The 42X60 is Panasonic's least expensive 2013 model plasma. Sporting a native panel resolution of 1024 x 768, the X60 can accept sources outputting up to 1080P resolution.
Measurements and a quick visual test were made for the various unmodified picture modes.
Standard mode: Somewhat dim overall, with dark details sinking into black, and flat whites. Color looked respectable, however.
Cinema mode: Cinema looked great, with very good shadow detail but somewhat polite colors. Contrast was excellent for a budget set, about on par with flagship plasmas from 2-3 years ago. Whites seemed slightly off-white, but the picture as a whole was surprisingly pleasant.
Custom mode: Bright but with very poor shadow detail: dark areas of the picture dissolved into huge black blobs. Whites managed to look highlighted and flattened at the same time, and the picture was etched and hard looking.
Game mode (not measured) looked similar to Custom, but with slightly less color.
Vivid mode (not measured) appeared to be a hyped up custom mode: it was over the top overexposed, too rich in color, and very bright.
Calibration: No picture mode had any white balance adjustments (or any other advanced calibration adjustment) in the user menu, so calibration of the X60 had to be done in the hidden service menu. Surprisingly, the X60's service menu featured only gain controls for white balance adjustment, meaning that the white balance of dark levels could not be balanced separately from brighter levels. In addition, the service menu save procedure was a little different from other Panasonic models I've worked with: the enter button had to be pressed for each gain control to be saved before exiting the service menu. Because of the lack of calibration controls, measured performance could not be significantly improved. This is one display that would benefit from the ISF calibration adjustments found in some upper model Onkyo receivers or outboard video processors. However, those components are unlikely to be used with a display at this price point.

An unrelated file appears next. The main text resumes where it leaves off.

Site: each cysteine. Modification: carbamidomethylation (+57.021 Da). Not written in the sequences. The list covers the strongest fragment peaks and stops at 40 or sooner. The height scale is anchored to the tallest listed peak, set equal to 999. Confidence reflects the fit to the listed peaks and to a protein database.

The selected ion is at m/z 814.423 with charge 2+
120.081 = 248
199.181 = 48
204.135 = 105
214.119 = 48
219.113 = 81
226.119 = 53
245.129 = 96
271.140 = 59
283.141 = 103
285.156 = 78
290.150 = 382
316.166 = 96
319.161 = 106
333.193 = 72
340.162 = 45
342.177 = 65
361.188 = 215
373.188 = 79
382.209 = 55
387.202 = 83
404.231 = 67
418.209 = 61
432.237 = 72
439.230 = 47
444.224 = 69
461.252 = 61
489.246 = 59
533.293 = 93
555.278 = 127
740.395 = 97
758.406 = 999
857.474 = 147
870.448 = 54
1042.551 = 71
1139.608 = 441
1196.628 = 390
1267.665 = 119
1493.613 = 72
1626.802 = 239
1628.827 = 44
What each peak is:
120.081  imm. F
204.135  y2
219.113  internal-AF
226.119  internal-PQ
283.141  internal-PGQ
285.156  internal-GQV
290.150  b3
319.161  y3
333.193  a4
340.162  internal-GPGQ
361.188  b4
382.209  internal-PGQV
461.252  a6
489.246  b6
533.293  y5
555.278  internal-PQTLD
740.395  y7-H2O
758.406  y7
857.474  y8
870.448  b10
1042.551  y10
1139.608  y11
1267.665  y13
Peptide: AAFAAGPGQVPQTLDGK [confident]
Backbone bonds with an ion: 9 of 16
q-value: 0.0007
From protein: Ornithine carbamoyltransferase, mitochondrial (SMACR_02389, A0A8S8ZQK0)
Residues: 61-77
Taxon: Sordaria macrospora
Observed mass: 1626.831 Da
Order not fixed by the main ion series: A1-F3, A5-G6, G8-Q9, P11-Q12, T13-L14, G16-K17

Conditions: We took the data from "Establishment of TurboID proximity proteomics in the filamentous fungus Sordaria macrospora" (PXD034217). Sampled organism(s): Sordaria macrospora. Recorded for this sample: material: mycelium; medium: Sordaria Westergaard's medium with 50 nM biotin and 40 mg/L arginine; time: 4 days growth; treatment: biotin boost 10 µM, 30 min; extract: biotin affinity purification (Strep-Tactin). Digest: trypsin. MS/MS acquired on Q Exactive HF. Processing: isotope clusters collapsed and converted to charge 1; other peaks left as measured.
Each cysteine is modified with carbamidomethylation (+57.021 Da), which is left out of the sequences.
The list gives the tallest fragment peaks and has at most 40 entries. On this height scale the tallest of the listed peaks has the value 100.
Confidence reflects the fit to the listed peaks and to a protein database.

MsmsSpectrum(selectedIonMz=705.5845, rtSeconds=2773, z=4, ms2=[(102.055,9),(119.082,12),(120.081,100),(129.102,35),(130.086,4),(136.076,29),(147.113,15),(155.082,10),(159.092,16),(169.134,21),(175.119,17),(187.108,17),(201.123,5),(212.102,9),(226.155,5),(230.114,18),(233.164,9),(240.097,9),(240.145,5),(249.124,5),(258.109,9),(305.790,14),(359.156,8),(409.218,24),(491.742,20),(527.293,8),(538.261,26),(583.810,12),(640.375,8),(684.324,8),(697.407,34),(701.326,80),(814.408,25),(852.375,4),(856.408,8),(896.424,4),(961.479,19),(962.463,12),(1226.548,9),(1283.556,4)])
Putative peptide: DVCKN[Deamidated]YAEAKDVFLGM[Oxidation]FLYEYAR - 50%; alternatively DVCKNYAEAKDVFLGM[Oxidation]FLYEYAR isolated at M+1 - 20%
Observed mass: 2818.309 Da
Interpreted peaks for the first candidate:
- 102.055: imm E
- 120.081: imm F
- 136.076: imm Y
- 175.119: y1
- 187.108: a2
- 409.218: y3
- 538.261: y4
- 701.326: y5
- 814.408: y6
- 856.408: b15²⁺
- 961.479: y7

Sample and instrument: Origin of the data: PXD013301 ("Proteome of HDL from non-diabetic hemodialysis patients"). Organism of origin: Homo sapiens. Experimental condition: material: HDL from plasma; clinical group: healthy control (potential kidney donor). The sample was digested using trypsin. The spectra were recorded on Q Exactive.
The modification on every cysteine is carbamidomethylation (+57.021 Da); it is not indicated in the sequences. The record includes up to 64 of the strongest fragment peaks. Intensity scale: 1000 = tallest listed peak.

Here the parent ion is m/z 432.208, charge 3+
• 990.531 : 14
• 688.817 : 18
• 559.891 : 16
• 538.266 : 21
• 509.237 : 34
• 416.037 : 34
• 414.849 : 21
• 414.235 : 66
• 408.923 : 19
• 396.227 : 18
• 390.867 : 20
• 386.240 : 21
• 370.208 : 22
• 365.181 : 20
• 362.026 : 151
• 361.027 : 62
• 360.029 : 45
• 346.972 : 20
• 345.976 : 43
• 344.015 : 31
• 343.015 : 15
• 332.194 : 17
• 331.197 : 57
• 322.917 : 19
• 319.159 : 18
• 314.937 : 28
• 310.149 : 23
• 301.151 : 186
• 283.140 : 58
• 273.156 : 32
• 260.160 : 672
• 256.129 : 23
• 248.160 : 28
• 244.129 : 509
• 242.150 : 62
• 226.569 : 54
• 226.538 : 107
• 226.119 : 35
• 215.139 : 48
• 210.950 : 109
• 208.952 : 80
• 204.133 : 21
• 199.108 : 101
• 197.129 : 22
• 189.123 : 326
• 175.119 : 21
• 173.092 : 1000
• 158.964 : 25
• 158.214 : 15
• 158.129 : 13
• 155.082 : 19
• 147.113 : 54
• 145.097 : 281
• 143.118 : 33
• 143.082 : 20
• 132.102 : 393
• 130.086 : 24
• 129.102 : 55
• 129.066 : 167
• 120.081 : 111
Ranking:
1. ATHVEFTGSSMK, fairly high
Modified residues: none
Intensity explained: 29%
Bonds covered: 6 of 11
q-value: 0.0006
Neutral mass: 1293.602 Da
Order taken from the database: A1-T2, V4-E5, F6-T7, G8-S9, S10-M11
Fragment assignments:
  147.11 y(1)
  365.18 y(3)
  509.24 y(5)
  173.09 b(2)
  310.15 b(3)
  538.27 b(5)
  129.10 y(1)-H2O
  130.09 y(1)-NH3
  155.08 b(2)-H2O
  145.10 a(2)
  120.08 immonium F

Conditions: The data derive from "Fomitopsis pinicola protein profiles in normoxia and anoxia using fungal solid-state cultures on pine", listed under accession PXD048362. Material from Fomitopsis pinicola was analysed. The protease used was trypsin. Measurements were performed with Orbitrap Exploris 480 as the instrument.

Black level measured a very respectable .0084 fL, and the modified ANSI checkerboard contrast ratio was 2973:1 (.00865, 25.72 fL). Maximum brightness of a full white field was 15.29 fL. The X60 did an excellent job of minimizing white balance shift as the ABL kicked in; there was only a slight emphasis of green with larger windows and full fields in comparison to tiny measurement windows, as evidenced by the following measurements:
Color accuracy at various saturation and brightness levels was disappointing, though not necessarily for a budget display.
Uniformity was excellent, with blacks, whites, and grays looking consistent across the entire screen. Surprisingly, there was no hint of line bleed, something that plagues many more expensive plasmas.
Cinema mode calibrated best; Custom and Standard modes had different underlying characteristics that led to a less accurate image. Calibration reduced the off-white look Cinema mode had initially, while letting the excellent contrast shine through. Lack of 1080P resolution was visible with real images, though it did not call attention to itself at typical living room viewing distances.
The X60 is a very respectable budget display, with some very powerful strengths compared to LED LCD sets.
Panasonic TC-P42X60.pdf 1414k .pdf file